DETERMINISM (Lat. determinare, to prescribe or limit), in ethics, the name given to the theory that all moral choice, so called, is the determined or necessary result of psychological and other conditions. It is opposed to the various doctrines of Free-Will, known as voluntarism, libertarianism, indeterminism, and is from the ethical standpoint more or less akin to necessitarianism and fatalism. There are various degrees of determinism. It may be held that every action is causally connected not only externally with the sum of the agent's environment, but also internally with his motives and impulses. In other words, if we could know exactly all these conditions, we should be able to forecast with mathematical certainty the course which the agent would pursue. In this theory the agent cannot be held responsible for his action in any sense. It is the extreme antithesis of Indeterminism or Indifferentism, the doctrine that a man is absolutely free to choose between alternative courses (the liberum arbitrium indifferentiae). Since, however, the evidence of ordinary consciousness almost always goes to prove that the individual, especially in relation to future acts, regards himself as being free within certain limitations to make his own choice of alternatives, many determinists go so far as to admit that there may be in any action which is neither reflex nor determined by external causes solely an element of freedom. This view is corroborated by the phenomenon of remorse, in which the agent feels that he ought to, and could, have chosen a different course of action. These two kinds of determinism are sometimes distinguished as "hard" and "soft" determinism. The controversy between determinism and libertarianism hinges largely on the significance of the word "motive"; indeed in no other philosophical controversy has so much difficulty been caused by purely verbal disputation and ambiguity of expression. How far, and in what sense, can action which is determined by motives be said to be free? For a long time the advocates of free-will, in their eagerness to preserve moral responsibility, went so far as to deny all motives as influencing moral action. Such a contention, however, clearly defeats its own object by reducing all action to chance. On the other hand, the scientific doctrine of evolution has gone far towards obliterating the distinction between external and internal compulsion, e.g. motives, character and the like. In so far as man can be shown to be the product of, and a link in, a long chain of causal development, so far does it become impossible to regard him as self-determined. Even in his motives and his impulses, in his mental attitude towards outward surroundings, in his appetites and aversions, inherited tendency and environment have been found to play a very large part; indeed many thinkers hold that the whole of a man's development, mental as well as physical, is determined by external conditions.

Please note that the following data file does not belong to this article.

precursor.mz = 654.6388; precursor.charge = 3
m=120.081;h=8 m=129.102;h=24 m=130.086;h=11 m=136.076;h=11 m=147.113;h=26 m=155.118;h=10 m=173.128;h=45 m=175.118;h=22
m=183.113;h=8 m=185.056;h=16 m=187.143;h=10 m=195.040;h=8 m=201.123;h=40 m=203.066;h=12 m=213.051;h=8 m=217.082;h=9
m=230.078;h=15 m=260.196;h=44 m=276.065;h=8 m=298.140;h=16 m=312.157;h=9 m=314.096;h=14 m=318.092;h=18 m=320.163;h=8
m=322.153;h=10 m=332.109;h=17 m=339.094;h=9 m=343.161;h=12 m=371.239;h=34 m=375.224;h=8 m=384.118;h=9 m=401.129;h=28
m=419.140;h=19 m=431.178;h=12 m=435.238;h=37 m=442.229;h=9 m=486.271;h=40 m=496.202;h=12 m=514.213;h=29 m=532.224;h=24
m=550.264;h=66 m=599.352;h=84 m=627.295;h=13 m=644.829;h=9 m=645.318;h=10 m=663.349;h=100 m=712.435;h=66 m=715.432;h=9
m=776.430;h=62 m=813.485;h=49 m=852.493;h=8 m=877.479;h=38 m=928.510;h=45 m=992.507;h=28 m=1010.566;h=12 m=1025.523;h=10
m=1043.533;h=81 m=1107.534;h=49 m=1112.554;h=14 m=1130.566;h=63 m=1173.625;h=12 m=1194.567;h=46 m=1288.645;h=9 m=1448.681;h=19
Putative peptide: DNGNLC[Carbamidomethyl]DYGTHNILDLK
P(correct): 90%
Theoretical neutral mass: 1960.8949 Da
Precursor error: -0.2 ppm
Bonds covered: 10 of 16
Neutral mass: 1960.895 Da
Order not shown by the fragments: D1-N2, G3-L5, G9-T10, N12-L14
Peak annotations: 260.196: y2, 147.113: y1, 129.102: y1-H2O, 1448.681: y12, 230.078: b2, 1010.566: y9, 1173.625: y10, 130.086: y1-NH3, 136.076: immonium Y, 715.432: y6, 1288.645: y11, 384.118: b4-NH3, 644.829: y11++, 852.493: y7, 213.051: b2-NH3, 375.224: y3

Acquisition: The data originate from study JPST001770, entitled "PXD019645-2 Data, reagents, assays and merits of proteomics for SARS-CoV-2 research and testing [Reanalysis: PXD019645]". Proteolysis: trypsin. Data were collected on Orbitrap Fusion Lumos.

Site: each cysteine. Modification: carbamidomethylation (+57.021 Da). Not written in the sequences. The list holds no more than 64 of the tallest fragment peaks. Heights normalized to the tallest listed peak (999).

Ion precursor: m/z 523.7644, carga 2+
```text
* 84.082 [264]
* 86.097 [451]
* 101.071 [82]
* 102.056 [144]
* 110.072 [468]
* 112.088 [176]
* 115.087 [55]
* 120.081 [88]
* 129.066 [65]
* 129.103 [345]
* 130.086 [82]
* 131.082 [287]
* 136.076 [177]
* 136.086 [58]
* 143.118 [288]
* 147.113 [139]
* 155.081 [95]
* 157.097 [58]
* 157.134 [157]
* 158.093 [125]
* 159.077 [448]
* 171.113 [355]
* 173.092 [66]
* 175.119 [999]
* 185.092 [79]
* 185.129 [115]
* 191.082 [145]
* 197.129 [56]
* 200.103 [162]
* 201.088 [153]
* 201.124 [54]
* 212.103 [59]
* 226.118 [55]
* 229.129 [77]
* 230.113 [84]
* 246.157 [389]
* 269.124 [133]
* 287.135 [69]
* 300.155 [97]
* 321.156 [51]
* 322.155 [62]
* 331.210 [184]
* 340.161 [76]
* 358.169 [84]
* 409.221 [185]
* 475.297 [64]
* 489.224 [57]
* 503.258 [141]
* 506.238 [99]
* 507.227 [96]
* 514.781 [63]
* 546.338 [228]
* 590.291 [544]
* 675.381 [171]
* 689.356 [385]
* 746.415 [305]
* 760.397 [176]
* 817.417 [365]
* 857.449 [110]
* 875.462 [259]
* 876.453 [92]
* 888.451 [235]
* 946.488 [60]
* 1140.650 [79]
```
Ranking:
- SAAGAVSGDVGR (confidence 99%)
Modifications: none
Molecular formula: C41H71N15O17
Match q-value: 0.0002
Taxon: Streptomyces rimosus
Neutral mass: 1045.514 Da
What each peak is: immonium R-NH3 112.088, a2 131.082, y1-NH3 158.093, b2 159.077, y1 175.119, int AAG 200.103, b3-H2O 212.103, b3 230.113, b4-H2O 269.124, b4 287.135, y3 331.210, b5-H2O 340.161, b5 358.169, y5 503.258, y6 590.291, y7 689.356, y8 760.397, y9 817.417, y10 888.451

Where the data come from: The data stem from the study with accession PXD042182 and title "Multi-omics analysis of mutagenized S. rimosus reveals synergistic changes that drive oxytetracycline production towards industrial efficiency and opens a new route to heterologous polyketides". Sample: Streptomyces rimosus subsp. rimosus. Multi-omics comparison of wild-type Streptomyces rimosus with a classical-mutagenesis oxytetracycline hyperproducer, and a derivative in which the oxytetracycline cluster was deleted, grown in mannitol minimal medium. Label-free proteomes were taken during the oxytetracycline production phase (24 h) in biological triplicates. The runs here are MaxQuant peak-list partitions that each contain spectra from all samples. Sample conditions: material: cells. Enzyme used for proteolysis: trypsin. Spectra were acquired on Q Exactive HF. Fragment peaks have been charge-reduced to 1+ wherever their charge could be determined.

In the Bible the philosophical-religious problem is nowhere discussed, but Christian ethics as set forth in the New Testament assumes throughout the freedom of the human will. It has been argued by theologians that the doctrine of divine fore-knowledge, coupled with that of the divine origin of all things, necessarily implies that all human action was fore-ordained from the beginning of the world. Such an inference is, however, clearly at variance with the whole doctrine of sin, repentance and the atonement, as also with that of eternal reward and punishment, which postulates a real measure of human responsibility.
For the history of the free-will controversy see the articles, Will , Predestination (for the theological problems), Ethics.
Note - this article incorporates content from Encyclopaedia Britannica, Eleventh Edition, (1910-1911)